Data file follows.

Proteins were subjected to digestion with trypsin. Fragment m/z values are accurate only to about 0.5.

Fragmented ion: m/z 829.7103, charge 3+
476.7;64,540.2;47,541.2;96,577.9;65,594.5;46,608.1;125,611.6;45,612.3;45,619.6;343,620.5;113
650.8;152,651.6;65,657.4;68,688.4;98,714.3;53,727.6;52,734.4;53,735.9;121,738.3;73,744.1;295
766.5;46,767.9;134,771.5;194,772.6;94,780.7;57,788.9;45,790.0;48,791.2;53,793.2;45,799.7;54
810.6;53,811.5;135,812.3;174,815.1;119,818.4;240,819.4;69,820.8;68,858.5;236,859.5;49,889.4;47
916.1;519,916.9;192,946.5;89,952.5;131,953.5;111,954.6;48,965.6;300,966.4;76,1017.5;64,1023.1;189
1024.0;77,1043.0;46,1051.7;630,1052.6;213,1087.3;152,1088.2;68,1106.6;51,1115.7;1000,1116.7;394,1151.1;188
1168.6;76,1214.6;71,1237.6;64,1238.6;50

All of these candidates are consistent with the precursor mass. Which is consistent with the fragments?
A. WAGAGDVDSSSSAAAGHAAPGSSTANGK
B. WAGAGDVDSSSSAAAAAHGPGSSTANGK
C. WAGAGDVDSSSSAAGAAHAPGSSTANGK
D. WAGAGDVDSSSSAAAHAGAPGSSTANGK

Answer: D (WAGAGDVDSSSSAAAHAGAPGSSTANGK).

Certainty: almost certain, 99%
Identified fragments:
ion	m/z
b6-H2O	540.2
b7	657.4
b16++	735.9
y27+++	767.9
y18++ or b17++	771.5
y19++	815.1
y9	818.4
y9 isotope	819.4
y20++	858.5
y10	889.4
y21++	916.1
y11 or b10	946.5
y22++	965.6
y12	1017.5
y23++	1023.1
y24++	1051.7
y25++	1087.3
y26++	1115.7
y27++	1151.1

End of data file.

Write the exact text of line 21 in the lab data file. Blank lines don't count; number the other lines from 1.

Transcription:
b16++	735.9